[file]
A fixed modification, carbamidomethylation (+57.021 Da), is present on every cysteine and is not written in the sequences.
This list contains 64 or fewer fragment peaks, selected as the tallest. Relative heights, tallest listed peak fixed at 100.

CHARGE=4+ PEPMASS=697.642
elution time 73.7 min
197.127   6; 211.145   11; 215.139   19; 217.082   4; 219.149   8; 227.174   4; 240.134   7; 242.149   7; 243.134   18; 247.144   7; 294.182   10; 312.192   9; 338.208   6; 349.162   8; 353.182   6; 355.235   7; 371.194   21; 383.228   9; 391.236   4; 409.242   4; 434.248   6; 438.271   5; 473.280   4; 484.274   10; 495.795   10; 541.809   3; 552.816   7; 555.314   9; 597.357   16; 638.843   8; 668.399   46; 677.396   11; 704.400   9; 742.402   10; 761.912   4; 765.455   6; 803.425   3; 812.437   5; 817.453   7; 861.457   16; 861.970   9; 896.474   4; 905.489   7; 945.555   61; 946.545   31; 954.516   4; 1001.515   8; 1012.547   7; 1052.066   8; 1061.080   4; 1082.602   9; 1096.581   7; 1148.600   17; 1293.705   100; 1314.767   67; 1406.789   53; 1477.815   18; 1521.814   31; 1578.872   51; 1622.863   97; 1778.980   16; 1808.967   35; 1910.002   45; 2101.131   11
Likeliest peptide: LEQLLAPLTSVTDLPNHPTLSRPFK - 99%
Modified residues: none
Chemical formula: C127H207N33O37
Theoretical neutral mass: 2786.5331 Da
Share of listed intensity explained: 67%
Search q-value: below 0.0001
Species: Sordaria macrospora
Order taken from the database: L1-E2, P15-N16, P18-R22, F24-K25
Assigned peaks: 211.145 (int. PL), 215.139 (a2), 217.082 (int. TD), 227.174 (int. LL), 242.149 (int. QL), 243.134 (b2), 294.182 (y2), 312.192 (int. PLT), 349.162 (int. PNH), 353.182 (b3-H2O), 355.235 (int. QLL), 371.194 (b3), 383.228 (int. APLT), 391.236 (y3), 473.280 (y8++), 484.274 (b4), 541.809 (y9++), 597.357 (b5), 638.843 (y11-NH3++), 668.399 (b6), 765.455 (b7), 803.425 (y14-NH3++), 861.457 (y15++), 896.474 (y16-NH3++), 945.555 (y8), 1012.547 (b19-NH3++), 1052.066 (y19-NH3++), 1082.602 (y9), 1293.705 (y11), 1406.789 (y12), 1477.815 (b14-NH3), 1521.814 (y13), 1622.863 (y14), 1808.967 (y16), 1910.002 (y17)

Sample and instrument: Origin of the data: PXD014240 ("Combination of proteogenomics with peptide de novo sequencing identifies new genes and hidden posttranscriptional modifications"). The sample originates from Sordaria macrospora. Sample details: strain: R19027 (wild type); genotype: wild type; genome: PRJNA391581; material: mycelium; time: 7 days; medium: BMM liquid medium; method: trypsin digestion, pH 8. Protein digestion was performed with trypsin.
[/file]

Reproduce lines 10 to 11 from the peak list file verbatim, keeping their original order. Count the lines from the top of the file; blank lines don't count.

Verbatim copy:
Share of listed intensity explained: 67%
Search q-value: below 0.0001